<= Less than or equal to Accepts two numbers or two strings and produces a Boolean.
>= Greater than or equal to Accepts two numbers and produces a Boolean.
!= Not equal to Accepts two numbers or two strings and produces a Boolean.
= or == Equal to In expressions, the = and == operators are synonymous. These operators compare the value of right side and left side of the expression. Returns 1 (true) if the sides are equal. Returns 0 (false) if the sides are not equal.
LIKE Text pattern matching operator Accepts two strings. For example string LIKE pattern. The pattern operator supports literal text, a percent ( % ) character for a wildcard, and an underscore ( _ ) character for a single character match.

For example, field LIKE "a%b_" matches any string starting with a, followed by anything, followed by b, followed by one character.

Naming function arguments

When you use a function, you can include the names the argument in your search. Naming arguments is optional.

Naming argument is useful to identify the arguments, especially when the function includes optional arguments or arguments that are both the same data type. Naming arguments makes it clear which value applies to each argument.

For example, the syntax for the round function is round(num, precision). The precision argument is optional. When not specified, the default precision is to round to an integer, dropping any digits after the decimal point.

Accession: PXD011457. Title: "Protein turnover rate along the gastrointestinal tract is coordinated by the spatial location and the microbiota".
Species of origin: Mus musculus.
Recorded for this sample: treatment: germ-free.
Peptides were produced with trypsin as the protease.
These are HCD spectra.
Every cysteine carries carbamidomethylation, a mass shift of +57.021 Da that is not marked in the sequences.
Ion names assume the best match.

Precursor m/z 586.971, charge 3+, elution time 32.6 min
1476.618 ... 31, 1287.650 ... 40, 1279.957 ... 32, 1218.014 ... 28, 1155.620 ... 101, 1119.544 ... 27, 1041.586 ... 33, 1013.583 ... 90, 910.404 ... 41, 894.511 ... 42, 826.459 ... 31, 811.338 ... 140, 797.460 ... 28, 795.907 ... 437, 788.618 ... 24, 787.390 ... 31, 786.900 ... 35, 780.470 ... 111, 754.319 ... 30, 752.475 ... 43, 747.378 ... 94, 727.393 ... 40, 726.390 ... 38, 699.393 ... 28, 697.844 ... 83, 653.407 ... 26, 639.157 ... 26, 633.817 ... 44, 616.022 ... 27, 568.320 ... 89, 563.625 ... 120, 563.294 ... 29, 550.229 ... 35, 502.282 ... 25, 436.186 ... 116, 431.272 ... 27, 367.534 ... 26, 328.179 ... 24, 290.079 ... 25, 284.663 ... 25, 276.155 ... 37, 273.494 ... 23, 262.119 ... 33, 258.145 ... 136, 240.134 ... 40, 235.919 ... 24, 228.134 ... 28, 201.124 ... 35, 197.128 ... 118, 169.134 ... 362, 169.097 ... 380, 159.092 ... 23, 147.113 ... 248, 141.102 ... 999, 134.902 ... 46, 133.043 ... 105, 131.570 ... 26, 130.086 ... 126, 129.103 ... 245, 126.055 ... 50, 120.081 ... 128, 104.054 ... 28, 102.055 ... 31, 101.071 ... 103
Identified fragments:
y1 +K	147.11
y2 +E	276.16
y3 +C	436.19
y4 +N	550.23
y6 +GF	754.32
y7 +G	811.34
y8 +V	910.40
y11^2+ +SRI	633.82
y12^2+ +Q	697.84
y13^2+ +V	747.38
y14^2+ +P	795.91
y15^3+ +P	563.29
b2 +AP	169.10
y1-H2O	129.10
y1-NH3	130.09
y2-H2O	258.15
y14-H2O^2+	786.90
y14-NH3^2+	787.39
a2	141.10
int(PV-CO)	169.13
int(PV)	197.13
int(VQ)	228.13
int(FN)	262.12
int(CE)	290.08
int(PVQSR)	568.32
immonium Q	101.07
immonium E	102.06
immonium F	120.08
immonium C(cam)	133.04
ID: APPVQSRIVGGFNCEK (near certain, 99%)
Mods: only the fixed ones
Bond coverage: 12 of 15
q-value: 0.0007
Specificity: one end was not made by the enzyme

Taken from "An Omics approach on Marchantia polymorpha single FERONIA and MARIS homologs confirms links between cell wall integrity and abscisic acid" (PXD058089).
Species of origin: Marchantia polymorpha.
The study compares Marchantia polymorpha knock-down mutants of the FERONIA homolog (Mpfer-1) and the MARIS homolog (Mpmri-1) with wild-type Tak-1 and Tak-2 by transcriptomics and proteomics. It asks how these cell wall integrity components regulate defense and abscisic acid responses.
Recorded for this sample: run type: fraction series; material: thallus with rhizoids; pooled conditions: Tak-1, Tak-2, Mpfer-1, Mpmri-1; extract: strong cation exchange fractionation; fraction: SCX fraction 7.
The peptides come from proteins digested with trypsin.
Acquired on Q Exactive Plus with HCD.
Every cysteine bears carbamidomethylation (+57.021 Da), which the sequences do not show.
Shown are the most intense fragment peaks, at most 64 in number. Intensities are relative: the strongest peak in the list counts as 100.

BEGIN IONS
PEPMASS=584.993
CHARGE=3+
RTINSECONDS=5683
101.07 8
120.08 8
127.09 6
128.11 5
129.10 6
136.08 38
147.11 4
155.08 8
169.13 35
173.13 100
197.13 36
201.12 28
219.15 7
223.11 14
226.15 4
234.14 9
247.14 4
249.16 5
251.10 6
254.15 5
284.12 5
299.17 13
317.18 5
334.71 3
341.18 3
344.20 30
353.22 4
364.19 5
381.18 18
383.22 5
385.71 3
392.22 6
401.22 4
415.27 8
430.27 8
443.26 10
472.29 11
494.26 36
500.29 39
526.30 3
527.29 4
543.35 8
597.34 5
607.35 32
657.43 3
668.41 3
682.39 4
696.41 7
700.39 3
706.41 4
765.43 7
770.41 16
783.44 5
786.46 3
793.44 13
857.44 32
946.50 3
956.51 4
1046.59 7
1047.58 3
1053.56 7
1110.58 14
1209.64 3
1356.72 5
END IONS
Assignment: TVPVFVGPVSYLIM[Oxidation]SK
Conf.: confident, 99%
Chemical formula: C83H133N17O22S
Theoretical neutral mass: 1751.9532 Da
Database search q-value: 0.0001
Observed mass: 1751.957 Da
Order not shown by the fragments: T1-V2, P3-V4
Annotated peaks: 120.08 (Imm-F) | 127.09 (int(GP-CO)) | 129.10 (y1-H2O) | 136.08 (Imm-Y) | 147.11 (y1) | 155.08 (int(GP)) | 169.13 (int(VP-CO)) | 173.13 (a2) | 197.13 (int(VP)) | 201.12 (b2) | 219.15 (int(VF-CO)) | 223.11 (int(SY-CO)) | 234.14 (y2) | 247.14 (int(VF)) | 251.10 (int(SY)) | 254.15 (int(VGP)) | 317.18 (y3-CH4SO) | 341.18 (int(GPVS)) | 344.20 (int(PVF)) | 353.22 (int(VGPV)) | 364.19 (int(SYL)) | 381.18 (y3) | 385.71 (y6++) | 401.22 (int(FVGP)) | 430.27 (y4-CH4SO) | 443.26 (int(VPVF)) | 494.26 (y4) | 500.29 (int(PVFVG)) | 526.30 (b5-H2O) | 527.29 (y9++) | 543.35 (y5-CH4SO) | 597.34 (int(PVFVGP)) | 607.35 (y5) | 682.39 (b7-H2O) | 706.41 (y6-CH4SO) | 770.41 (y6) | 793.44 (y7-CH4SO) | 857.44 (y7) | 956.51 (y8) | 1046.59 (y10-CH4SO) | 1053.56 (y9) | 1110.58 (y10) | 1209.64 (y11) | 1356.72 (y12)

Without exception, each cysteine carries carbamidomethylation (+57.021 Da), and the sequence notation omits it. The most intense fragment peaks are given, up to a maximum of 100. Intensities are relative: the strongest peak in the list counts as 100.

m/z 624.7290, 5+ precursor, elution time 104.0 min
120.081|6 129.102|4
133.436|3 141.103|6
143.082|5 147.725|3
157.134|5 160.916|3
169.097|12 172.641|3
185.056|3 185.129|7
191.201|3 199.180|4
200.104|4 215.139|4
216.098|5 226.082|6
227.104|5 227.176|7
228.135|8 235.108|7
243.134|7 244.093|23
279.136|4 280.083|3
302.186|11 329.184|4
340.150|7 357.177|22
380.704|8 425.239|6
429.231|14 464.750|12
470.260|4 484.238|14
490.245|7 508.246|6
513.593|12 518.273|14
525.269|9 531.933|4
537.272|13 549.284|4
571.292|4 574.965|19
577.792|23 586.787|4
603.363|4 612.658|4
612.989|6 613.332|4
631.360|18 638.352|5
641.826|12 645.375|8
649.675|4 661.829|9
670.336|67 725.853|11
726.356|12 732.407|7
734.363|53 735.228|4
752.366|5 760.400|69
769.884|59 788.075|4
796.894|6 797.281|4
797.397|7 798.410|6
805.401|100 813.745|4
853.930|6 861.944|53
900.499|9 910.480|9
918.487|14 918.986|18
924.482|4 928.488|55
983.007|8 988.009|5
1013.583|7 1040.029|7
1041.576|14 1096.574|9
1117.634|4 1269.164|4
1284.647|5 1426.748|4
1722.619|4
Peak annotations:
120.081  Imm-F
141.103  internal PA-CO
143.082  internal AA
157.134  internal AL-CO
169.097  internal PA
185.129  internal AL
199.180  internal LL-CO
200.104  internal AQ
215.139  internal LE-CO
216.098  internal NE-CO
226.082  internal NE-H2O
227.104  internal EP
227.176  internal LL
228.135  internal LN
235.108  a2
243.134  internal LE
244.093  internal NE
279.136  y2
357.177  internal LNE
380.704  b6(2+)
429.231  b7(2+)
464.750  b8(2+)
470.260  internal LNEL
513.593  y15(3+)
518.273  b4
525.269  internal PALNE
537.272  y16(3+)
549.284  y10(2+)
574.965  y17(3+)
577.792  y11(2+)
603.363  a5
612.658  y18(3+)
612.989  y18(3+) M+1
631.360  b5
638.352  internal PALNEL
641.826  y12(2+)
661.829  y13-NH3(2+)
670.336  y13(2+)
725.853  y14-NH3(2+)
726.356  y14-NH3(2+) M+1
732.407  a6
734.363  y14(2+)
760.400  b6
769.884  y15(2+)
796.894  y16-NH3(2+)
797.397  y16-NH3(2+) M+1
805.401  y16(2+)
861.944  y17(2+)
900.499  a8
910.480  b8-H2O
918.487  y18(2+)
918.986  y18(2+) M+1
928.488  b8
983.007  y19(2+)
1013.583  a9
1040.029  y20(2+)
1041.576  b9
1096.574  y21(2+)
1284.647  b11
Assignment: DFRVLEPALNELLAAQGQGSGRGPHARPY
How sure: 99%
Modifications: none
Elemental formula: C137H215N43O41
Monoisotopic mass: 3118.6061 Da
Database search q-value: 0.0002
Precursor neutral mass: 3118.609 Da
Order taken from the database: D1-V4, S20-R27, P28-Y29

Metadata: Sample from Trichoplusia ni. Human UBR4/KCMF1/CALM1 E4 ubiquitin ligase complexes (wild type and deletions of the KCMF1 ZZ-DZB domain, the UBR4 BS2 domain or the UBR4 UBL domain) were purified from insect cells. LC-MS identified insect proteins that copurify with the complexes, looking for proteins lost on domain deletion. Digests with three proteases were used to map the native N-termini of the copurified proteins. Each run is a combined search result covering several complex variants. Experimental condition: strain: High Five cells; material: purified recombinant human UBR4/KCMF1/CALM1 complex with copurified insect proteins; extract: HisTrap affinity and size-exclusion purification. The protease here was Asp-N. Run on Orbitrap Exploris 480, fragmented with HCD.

An example of using the round function is this:

... |eval n=round(2.555, 2)

To name the arguments, you would specify this:

... |eval n=round(num:2.555, precision:2)

  • Argument names are separated from argument values by a colon ( : ).
  • If an argument can accept a list of values, you must enclose the list in square brackets ( [ ] ).
  • Named arguments can appear in any order.
  • You can choose to name only some of the arguments. However, named arguments must appear after unnamed arguments.

The following table shows valid and invalid named argument syntax for the round and case functions:

Valid syntax Invalid syntax
Required argument only

... |eval n=round(2.555)

Missing required argument

... |eval n=round(precision:2)

All arguments

... |eval n=round(2.555, 2)

Named required argument

... |eval n=round(num:2.555)

Named all arguments

... |eval n=round(num:2.555, precision:2)

Name arguments in any order

... |eval n=round(precision:2, num:2.555)

Not all arguments need to be named, but named arguments must follow unnamed arguments

... |eval n=round(2.555, precision:2

Named arguments cannot come before unnamed arguments

... |eval n=round(num:2.555, 2)

Multiple values for an argument in square brackets

...eval description=case(conditions: [status=200, "OK", status=400, "BAD"])

See also

eval command overview
where command overview
Overview of SPL2 statistical and charting functions
Overview of SPL2 dataset_functions
Custom eval functions
Last modified on 19 August, 2021
Differences between SPL and SPL2
SPL2 eval functions Quick Reference

This documentation applies to the following versions of Splunk® Cloud Services: current